Three little girls (and their mama) came over for a little afternoon tea the other day, so I thought I'd whip up some of this pink lemonade I've been liking lately. I make it in the same hodgepodge way as my standard lemonade, except when I'm making the simple syrup, I throw in a handful of smashed strawberries (6 or 7 good-sized ones should do the trick for a liter pitcher/carafe.) Strain out the strawberry-pink sugar syrup when you're adding to the lemon mixture, and there you go!
I find it's a really good way to use up those last stragglers hanging around the bottom of the strawberry basket. I mean, certainly not furry or rotten ones. But ones that might've seen better days.
The resulting lemonade is a really pretty coral color - not at all like the pale pink of the store-bought kinds.
(Two differnet types of orange geum, "Borisii" (the single) and "Red Dragon" (the double) nestled with white yarrow and peach foxglove)
I mentioned in my last post that I've been keeping my first flower garden (well, a shade garden and a sun garden) this Spring and Summer. Everything's starting to bloom like crazy, so I need to take photos of them in their actual outside beds. In the meantime, I realized I've accumulated a lot of photos of my very favorite flowers on my camera.
(Top Left: Mango Lassi Geums, Top Right: Dwarf Peach Geum (I'm not sure of the name) with Astilbe buds and leaves, Bottom Left: Red Dragon again (from a plant that blooms true red) with crimson Ranunculus, and Bottom Right: A petite bouquet for a friend's birthday, more little Mangos mixed in with some golden/orange Ranunculus)
Geums (also called Avens, and Grecian Rose and probably lots of other things) are the sweetest flowers I've ever seen. There are double and single petaled types, different sizes and colors, but all their drowsy heads bob on the same sort of slender, fuzzy stems. I fell in love so hard, I've ended up with at least 5 varieties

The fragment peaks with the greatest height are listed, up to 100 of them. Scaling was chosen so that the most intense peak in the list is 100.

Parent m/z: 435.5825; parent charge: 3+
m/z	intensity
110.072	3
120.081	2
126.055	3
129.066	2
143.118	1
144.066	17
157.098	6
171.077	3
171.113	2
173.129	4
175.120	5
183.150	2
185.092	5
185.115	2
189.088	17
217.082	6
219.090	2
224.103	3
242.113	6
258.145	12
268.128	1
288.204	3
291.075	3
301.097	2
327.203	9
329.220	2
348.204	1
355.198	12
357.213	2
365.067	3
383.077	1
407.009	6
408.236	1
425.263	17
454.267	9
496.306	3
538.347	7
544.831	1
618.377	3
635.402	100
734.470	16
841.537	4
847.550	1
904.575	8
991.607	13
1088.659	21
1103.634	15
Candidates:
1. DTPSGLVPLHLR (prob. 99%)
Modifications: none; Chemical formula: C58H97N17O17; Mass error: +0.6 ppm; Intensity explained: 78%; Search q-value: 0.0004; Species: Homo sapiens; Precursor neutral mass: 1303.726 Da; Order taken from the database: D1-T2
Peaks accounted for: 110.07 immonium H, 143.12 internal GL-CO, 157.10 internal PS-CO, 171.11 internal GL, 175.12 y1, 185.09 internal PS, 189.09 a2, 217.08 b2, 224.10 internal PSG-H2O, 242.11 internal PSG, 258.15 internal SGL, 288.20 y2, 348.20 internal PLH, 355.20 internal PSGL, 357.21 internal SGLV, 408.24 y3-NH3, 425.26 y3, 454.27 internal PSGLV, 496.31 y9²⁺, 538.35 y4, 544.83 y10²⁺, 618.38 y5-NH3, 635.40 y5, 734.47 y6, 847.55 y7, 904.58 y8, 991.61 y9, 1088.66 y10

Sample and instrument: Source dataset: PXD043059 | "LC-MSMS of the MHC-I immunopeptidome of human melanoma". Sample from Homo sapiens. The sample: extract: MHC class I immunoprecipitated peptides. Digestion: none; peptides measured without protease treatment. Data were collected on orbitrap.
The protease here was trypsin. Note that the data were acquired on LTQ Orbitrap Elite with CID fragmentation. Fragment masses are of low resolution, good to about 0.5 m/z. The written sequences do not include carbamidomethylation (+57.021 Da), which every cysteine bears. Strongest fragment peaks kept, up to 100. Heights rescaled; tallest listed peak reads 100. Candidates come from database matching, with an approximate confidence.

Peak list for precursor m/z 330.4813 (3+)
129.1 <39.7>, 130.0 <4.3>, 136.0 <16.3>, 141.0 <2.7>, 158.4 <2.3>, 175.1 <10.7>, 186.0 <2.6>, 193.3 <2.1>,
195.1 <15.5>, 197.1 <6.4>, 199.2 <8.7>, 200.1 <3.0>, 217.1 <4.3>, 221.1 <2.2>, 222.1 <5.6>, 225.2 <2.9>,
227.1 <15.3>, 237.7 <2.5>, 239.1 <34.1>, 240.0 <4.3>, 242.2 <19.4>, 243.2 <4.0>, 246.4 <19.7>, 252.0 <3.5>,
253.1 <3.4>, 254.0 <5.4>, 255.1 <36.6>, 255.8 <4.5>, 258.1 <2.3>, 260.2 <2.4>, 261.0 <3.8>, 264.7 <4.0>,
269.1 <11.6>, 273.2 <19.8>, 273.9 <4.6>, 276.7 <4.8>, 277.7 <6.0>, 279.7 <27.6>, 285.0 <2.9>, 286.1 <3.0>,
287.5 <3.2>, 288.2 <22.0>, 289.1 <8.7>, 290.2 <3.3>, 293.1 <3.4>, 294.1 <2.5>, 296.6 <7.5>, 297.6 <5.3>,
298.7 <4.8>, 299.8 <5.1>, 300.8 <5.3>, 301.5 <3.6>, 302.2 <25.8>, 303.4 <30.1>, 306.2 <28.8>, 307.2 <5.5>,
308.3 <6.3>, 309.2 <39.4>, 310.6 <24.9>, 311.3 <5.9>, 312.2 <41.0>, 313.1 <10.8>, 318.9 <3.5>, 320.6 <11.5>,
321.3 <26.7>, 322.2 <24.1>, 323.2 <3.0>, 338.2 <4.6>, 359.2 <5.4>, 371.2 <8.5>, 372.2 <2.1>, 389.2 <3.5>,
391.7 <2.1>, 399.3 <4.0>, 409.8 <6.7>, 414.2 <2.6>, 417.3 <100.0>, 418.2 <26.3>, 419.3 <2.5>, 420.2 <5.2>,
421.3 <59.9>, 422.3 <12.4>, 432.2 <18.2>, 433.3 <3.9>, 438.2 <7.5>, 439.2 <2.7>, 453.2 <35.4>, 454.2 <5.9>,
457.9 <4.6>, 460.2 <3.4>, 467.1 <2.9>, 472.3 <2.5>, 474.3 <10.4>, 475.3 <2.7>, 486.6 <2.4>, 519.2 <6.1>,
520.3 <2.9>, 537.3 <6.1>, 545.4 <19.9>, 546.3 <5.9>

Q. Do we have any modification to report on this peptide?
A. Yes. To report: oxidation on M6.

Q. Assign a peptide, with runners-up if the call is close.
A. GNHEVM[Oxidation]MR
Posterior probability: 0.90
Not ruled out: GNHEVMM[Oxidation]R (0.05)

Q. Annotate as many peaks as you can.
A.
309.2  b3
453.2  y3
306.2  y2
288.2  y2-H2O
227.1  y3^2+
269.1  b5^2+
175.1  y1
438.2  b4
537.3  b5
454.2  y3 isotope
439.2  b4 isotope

(Geum Lady Stratheden wtith beautiful purple-black Diablo Ninebark)
I'm so glad to have learned about them now - they make me so very happy. From poking around the internet, it seems like they're much more common in England than in the U.S., and I'm coveting lots of the varieties they have across the ocean.
For now, I'll just keep staring dreamily at the little collection I have!
- I've been really lucky with new/old book finds in the past week or so (also pictured above) the prize jewel being Mermaids & Mastodons. I'm always looking for old cryptozoology/peculiar natural history books, and this one is the best I've found.
- Also been quietly keeping my first flower garden this Spring/Summer. At the risk of sounding maudlin, it's one of the best and happiest pursuits I've ever begun.
Firstly, thank you so much for the extremely kind response to the Alice originals! There's only one left in the shop (as of this posting) (update: it's sold, too! All twelve are spoken for.) I'll be adding the prints very soon.
Secondly, a couple days ago, I got a bee in my bonnet to duplicate a simple blouse I own. I realized I was wearing this blouse about once a week, and I had some beautiful yardage of 1930's floral cotton voile just waiting to become something. It seemed like it would be very happy as a blouse.
It's always equal parts scary and exhilarating to cut into fabric that very well might be one-of-a-kind. But I also believe that pretty, special things are meant to be enjoyed, so I made my pattern and then cut & sewed this little garden print right up.
The fabric has the prettiest colors in it - strawberry coral, marigold yellow, ice blue & jadeite green. Oh, I just love it so.
The blouse I traced is a simple shift shape with minimal shaping (I added some darts so it wasn't a total sack) but most importantly, it has the perfect little tie that can become a bow, or just knotted, as above.
I added a collar underneath the tie (a scooped peter pan sort of deal) to add more versatility to how it could be worn, but truthfully, I think I might leave it off next time, since you can barely see it.
To determine if I think I'll be capable of drafting a pattern from something, I usually sit down with it for about 5-10 minutes, turn it inside out, examine the seams, figure out how things are attached. I look for things I'd like to change and figure out how I'd change them. Then I draft the pattern on butcher paper, and go to work! Happily, this one worked on the first try, which feels so good.
The blouse is different from the original in a lot of ways...it's shorter, has the peter pan collar, different sleeves. You'd probably only know they're related from the tie.
I wore it yesterday, and it's really so nice under my always-present cardigans. I can't wait to sew one in black/white gingham!